Says Dudley of Berkeley, “I love it here. Not just my department, but the overall strength of the institution. Every department here is strong.”
— Robert Sanders

Saba Mahmood
Assistant Professor of Anthropology

Saba Mahmood 

When the first Gulf War broke out, Saba Mahmood, then an architect practicing in the United States, decided to go back to school to study the Middle East, an area “much more complex than we could imagine,” as she saw it. Events since have confirmed her hunch and placed issues addressed by Mahmood’s research squarely in the forefront of current affairs.

An anthropologist with a doctorate from Stanford University, Mahmood, who was born in Pakistan, spent two years in Egypt studying the thriving movement of Muslim women who meet together in mosques to read Islamic scriptures without the mediation of male religious authorities, and to discuss how to apply the teachings to their lives.

What’s perplexing for many observers of this mosque-based “piety” movement is that it’s not an instance of women attempting to free themselves from male oppression — a plot line that fits well with standard feminist formulations. Instead, the women Mahmood observed and interviewed are reaffirming traditional interpretations of the Q’uran— for example, abiding by protocols of strict sex segregation — though applying it to unprecedented, modern situations such as working in mixed-sex offices and using public transportation in close proximity to men.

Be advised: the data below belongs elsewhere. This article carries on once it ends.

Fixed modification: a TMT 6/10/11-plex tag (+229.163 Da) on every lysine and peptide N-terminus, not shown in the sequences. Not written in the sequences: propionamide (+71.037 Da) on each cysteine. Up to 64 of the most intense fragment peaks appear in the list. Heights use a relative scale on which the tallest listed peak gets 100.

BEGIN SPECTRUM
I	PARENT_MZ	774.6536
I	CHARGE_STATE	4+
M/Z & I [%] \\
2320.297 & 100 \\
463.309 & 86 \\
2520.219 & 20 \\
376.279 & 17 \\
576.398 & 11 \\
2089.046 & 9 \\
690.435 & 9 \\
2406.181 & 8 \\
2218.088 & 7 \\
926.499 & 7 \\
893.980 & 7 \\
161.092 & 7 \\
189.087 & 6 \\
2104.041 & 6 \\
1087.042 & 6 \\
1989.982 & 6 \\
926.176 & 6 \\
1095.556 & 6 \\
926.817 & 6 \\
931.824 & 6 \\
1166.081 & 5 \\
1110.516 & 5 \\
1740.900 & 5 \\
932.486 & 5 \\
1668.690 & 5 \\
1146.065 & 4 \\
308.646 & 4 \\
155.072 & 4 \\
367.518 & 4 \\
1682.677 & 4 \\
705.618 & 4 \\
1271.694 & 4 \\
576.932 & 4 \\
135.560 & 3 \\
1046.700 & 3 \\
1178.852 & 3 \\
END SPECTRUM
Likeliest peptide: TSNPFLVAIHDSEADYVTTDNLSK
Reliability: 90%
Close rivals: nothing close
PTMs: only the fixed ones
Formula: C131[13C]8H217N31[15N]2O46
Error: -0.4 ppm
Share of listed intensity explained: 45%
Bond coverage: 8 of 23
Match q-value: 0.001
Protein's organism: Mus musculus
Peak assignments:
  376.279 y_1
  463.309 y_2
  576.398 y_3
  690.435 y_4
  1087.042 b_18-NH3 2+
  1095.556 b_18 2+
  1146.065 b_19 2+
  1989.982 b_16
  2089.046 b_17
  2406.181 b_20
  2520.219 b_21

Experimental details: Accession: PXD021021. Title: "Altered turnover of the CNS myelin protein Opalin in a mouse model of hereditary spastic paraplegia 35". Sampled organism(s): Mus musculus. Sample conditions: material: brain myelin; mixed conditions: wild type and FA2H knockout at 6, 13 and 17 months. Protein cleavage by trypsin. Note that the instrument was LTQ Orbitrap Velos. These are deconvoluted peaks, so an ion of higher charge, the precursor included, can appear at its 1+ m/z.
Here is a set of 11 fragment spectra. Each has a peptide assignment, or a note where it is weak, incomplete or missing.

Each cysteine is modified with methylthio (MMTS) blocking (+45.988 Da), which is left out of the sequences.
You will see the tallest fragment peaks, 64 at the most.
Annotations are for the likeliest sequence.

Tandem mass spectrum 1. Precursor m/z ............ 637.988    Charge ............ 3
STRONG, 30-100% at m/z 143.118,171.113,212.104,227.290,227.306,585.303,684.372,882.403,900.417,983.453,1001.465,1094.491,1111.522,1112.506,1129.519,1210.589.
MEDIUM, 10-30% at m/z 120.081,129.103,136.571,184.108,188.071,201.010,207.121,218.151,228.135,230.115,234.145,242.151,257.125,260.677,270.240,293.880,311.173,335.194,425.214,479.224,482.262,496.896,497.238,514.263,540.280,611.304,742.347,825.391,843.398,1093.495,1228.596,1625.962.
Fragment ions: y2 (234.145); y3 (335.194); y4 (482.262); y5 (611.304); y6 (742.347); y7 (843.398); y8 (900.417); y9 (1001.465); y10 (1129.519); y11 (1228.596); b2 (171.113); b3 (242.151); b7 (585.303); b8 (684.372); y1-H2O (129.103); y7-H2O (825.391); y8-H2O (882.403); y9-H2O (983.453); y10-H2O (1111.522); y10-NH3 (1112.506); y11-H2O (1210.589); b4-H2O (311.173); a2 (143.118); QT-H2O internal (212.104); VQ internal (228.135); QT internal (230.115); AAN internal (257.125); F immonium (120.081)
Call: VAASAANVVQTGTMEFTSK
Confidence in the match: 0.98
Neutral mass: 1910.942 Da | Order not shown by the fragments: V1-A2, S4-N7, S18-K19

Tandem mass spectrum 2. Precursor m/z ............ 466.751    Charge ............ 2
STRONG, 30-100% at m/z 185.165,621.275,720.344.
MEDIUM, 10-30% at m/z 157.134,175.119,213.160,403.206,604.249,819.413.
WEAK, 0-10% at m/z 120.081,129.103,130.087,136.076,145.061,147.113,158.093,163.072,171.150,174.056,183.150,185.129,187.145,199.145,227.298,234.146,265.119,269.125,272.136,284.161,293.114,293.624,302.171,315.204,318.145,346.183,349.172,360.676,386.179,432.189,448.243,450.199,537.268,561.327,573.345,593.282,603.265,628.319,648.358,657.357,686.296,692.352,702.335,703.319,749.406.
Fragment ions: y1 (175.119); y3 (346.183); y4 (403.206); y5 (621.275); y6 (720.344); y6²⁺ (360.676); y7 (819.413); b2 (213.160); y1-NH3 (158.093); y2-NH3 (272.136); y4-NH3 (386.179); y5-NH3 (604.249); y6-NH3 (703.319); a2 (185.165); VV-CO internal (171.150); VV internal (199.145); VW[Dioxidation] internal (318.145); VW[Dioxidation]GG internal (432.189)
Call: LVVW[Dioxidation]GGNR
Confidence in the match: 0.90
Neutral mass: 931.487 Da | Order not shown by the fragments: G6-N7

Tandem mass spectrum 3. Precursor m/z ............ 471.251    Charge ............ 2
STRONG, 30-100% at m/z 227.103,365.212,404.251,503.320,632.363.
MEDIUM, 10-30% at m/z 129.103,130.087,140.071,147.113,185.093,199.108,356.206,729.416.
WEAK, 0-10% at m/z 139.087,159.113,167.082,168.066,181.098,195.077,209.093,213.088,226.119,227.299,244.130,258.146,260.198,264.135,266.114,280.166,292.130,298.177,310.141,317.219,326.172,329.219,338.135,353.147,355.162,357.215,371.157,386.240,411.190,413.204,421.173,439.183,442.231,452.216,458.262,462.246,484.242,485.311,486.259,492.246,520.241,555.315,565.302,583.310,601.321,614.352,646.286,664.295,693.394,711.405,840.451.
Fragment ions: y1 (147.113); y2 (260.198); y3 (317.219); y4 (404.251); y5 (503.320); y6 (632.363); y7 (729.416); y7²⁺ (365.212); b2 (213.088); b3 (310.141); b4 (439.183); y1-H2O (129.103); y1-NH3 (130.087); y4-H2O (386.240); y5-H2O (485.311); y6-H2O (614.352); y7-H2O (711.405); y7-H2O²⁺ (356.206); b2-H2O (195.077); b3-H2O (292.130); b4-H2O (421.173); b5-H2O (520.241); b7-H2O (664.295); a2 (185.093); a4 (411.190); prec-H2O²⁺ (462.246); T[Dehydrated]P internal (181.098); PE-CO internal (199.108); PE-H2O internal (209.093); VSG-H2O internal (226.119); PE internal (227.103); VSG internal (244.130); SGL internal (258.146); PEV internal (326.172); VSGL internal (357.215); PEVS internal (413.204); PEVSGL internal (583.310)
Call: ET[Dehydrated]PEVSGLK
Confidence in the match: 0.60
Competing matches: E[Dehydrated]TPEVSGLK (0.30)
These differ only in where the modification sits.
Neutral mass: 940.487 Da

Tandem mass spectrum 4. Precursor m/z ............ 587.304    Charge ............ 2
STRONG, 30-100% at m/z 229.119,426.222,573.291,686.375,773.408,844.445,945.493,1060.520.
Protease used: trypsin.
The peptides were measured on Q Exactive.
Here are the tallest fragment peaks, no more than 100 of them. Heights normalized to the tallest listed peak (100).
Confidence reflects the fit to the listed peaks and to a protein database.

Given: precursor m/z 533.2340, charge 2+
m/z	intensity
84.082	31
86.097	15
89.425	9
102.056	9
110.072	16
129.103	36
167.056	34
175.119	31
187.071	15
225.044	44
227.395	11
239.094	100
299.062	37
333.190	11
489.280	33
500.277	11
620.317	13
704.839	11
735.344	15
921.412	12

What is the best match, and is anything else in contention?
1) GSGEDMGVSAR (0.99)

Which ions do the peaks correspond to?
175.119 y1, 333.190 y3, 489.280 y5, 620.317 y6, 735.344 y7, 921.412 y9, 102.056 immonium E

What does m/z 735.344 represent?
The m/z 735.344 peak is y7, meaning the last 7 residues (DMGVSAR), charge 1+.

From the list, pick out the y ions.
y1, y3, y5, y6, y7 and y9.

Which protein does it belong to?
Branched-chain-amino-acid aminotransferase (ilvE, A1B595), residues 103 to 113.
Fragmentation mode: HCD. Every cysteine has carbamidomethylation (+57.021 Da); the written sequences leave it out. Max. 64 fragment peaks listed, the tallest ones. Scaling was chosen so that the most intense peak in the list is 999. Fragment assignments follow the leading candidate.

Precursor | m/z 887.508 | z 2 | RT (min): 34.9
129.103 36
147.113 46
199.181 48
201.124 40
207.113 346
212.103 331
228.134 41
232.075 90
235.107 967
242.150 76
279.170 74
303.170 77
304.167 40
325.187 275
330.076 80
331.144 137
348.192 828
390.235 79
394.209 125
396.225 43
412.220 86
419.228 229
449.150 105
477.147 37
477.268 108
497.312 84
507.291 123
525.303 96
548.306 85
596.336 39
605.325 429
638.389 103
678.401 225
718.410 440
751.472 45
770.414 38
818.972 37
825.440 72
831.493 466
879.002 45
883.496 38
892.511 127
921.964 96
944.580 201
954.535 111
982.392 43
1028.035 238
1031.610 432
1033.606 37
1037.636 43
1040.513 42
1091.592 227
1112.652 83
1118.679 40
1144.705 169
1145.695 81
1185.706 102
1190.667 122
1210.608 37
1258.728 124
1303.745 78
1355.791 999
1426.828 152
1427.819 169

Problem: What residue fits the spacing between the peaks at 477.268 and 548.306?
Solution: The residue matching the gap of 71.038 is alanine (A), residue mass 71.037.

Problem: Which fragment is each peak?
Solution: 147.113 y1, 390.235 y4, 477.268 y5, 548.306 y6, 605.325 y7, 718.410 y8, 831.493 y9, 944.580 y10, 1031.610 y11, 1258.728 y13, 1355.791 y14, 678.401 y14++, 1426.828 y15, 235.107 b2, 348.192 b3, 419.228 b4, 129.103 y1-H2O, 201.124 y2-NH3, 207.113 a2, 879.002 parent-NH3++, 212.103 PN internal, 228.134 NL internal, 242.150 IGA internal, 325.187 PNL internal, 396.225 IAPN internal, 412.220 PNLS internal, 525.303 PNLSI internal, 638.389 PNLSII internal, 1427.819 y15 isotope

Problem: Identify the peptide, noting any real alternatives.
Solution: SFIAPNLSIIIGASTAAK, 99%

In her forthcoming book — The Politics of Piety: The Islamic Revival and the Feminist Subject — Mahmood uses her research in Egypt to raise several provocative questions. One is whether, in the light of such movements, it’s accurate to assume that securing one’s freedom and autonomy is, a priori, a primary motivation in human action, as the ideology of freedom — now embraced by people throughout the world — proposes. She also explores the political implications of the mosque movement: As women, based on the teachings, make decisions about what schools to send their children to, where to invest money, and how to behave in public spaces, does their impact on social relations eventually affect configurations of political power as well?

Mahmood is currently teaching a graduate anthropology seminar on the relationship between liberalism and secularism. She hopes next to compare secularism in postcolonial Syria, Egypt, and Pakistan. As Western and non-Western societies alike grapple with issues related to religion and politics (think of government decrees, both in France and Turkey, against the wearing of Muslim head scarves), she hopes to explore the assumptions behind a secularist world view and “the wide variety of sensibilities condensed within the term.”
— Cathy Cockrell